07 April 2013

If Green Can Call a Spade a Spade, So Can We

by Zappa | Guest Contributor

I've always been honest about what I think of Charles Green and said straight away when he arrived on the scene at a press conference with the Duff & Phelps chap David Whitehouse, that I thought he was a bullshit artist and I didn't trust him. 

That was my first impression and since then I've tried my best to give the man a chance, but that first impression hasn't just been compounded, it's been multiplied by a significant factor.

Given the fact that Green is so open with his own opinions, I'm sure he would appreciate and accept that some of us out here reading and listening to his relatively constant stream of ill-conceived, poorly timed comedy failures and embarrassing drivel aren't going to hide our true feelings about his antics, so I think we should feel free to speak our minds as the man does himself. Fair's fair after all.

Taking that on board, I'll now go on record and say that I don't want this man to have anything more to do with Rangers and the sooner he leaves with his pockets full of the club cash he's allotted to himself (which we can't do anything to stop), the better.

My reasoning for this is that I think the man is not only a serial bullshit artist, but an uncontrollable liar who tells so many porkies and fabricated stories that he can't even keep track of when he's lied any more himself.

Taking that further, I don't see how any of us can be expected to take the man for his word, when his word can't be trusted. He doesn't even seem to be able to keep track of what's true and what's not true himself, so how any of us onlooking fans are supposed to decipher his truths from his lies is completely beyond comprehension.

To make matters even worse he's now admitted to being what essentially amounts to a conman. The fact that it's Craig Whyte (an enemy of the club) who Green admits to having conned with the help of one of his partners, Imran Ahmad, shouldn't be allowed to cloud the simple facts. It doesn't matter a jot to me that all of the prospective buyers last year would have had to deal with Whyte to try to secure his shares and cooperation, because there's a difference between having to do some kind of deal with Whyte and what Green has told us he and Ahmad did - which was con him.

The fact of the matter is that we don't even know if what Green has now been forced to admit is even the full truth. What he has admitted doesn't sit right with me at all as it is, but if I was a gambling man I would put serious money on Green not yet having admitted the whole truth as to what went on with his group's takeover of the club.

Further to that, I would also put money on what he's actually now admitted not being 100% truthful or honest. That's nothing but speculation though and I won't press on that any further than to say that I simply don't take the man for his word any more or trust him at all.

The next thing I want to address is that I don't agree with my fellow fans who are willing to overlook the serious issue of Green's credibility and trustworthiness simply because he, his partners and their backers secured a significant sum of 'investment' via the IPO. Yes, this is something he said they were going to do and did deliver, but I don't think we should look upon the IPO as being black and white as acknowledging that "they said they would do this and they did it" without also looking at the details.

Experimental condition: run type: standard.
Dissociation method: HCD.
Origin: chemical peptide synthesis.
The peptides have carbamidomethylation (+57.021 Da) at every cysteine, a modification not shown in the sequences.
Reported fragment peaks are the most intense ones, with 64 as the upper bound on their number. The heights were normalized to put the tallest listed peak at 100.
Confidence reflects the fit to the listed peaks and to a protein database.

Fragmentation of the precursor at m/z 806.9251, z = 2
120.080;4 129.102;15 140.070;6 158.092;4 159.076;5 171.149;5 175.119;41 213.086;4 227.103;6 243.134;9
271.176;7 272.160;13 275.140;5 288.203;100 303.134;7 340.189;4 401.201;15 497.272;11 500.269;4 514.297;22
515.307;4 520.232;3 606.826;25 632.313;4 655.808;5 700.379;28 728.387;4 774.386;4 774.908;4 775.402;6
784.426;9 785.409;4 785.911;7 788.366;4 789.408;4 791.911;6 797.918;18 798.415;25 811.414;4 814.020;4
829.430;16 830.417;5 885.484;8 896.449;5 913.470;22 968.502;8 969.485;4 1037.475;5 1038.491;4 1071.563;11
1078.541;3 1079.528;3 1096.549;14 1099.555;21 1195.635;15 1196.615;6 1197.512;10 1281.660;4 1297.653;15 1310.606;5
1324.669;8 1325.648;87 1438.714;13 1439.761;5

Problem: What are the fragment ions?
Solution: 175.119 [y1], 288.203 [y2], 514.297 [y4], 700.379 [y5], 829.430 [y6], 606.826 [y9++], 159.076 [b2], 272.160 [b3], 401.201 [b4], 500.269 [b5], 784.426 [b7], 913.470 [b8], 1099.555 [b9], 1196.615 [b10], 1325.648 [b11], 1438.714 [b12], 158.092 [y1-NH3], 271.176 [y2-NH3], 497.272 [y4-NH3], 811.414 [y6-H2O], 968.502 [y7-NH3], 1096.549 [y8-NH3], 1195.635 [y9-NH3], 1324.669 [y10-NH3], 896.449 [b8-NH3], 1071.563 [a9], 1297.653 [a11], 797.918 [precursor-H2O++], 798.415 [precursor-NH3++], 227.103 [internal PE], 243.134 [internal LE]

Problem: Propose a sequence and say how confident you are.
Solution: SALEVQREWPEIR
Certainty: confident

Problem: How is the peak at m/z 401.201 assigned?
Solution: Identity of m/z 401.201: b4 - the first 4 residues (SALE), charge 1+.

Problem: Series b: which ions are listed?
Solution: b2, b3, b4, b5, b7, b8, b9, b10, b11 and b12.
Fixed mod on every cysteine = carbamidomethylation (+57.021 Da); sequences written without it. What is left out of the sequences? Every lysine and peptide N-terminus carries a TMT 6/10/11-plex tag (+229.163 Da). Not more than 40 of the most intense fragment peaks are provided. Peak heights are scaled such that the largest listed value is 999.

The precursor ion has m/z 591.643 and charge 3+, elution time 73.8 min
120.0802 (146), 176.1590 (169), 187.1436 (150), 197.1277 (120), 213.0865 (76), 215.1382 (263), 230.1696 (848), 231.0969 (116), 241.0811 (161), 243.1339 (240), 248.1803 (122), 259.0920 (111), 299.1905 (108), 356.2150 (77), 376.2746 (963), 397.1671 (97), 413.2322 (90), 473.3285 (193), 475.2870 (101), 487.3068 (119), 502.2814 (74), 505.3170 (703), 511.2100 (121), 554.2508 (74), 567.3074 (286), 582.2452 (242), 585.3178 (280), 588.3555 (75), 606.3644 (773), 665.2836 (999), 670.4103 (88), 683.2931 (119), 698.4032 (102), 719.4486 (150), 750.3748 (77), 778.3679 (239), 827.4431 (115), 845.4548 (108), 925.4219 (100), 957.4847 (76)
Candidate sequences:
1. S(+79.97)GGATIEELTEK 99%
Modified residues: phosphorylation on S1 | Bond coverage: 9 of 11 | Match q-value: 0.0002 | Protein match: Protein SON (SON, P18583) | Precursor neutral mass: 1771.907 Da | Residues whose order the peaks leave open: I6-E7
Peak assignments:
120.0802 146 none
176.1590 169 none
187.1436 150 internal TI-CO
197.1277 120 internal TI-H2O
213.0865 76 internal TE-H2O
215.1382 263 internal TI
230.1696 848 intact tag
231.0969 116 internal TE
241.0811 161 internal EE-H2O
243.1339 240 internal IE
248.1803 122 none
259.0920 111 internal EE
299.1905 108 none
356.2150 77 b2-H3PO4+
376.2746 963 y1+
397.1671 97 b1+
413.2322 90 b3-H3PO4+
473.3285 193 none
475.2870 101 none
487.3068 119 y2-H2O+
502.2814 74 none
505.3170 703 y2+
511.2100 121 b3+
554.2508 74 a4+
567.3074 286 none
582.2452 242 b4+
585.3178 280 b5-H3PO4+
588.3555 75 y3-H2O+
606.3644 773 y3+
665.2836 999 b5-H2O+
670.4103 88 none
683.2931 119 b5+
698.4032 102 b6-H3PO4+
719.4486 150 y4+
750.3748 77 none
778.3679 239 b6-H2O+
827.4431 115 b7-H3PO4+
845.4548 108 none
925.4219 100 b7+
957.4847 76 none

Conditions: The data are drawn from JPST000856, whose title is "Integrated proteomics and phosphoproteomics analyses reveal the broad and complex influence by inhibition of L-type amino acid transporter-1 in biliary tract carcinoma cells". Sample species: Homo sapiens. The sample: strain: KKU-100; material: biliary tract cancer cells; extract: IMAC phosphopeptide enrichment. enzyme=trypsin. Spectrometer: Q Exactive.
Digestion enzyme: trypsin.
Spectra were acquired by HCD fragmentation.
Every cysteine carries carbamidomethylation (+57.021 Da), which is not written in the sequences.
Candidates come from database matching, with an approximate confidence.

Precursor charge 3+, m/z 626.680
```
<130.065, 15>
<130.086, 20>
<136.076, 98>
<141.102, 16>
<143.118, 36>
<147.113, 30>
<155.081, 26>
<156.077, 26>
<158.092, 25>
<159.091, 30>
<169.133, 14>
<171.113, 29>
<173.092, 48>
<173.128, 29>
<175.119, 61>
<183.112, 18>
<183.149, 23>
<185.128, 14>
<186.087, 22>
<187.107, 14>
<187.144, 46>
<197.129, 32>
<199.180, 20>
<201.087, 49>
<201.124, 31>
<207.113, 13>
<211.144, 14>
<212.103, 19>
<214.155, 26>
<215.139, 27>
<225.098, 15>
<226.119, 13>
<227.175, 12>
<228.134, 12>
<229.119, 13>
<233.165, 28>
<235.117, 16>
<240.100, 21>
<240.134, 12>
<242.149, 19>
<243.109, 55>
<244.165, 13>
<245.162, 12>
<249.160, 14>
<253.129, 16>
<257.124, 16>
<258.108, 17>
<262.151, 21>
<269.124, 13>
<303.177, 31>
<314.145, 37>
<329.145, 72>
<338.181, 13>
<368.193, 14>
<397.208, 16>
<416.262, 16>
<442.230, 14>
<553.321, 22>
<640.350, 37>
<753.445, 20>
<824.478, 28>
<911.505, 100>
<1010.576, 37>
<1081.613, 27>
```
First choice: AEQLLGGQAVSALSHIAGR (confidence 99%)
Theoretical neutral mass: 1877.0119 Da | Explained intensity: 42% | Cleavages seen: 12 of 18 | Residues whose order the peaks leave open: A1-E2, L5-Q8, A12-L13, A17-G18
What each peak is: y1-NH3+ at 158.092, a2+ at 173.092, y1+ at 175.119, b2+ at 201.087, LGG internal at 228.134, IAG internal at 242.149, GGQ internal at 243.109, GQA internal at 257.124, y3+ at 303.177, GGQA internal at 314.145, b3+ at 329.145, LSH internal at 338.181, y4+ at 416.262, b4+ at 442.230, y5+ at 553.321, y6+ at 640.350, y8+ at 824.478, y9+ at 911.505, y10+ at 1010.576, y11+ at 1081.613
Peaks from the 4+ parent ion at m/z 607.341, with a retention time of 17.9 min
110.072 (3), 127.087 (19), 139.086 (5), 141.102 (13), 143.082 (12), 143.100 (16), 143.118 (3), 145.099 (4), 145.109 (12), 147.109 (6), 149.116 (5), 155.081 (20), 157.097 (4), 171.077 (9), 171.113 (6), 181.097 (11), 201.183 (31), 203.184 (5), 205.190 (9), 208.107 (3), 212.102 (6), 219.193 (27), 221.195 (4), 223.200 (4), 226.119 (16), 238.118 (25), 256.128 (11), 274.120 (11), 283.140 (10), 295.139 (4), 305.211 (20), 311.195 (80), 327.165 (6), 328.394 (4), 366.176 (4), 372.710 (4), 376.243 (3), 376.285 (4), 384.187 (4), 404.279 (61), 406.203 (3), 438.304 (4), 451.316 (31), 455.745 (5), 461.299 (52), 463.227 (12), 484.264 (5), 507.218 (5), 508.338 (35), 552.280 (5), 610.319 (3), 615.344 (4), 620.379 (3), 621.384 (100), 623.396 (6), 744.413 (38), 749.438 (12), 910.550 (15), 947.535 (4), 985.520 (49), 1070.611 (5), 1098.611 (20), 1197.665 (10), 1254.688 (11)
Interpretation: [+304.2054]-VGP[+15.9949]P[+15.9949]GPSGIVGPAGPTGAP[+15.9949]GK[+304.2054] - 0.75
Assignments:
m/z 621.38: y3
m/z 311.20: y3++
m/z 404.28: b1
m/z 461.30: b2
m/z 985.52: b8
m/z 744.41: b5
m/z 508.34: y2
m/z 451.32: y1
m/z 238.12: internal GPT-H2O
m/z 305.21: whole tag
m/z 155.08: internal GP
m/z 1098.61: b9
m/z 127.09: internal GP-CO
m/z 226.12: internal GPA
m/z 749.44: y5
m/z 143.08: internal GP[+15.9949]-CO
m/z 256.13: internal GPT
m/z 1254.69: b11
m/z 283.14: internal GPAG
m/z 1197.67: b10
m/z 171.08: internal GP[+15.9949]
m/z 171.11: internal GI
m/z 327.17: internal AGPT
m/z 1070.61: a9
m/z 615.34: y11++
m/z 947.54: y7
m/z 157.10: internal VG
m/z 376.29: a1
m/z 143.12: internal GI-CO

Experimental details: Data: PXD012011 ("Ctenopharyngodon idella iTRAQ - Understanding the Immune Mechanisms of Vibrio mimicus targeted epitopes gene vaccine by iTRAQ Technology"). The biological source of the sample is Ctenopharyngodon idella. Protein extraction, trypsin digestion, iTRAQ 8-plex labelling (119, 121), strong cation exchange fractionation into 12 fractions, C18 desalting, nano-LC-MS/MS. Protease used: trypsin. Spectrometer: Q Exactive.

The first thing I want to say about the delivery of the IPO investment is that I think any new owner could have done almost exactly the same thing. We're talking about THE Rangers Football Club here and the chance to grab a share in it while it had almost zero debt. Not only that, but the investment Green, his partners and their backers have obtained is far from being catch free. 

The looming prospect of dividend payments shine a completely different light on the whole situation our club now finds itself in and I think a question worth asking or at least considering is how much of that investment would have been obtained without the inclusion of dividends in the deal for investors?

I know for a fact that I'm not the only fan who's wondering about how much the club will actually benefit from the IPO cash and how much of it will go out of the back door at some point or even just mysteriously disappear in cute accounting. To my mind though, it's not just that IPO cash we should be wondering about either because for all intents and purposes I'll be looking at any direct benefits the club sees from that as a bonus. I think we should perhaps also wonder about the safety of new cash going into the club.

I'm not for one minute insinuating that Green and his colleagues are going to do a runner with £20m of season ticket money, but I'm certainly concerned about the so-called massive restructuring of the club. Is the 'restructuring' which has started at the club being done for the long-term benefit of the football club itself or are restructuring plans being initiated for the short-term benefit of the club's new owners and their jumbo-sized pockets?

Are we to believe the word of Charles Green when he tells us not to worry about it because he and his colleagues are trustworthy and only have the club's best interests at heart?

Who do we ask? Who do we believe?

[insert picture of hard working Rangers fans coming up the Clyde in a banana boat]

Zappa can always be found over at his home on GersNet or on Twitter at @GNzappa.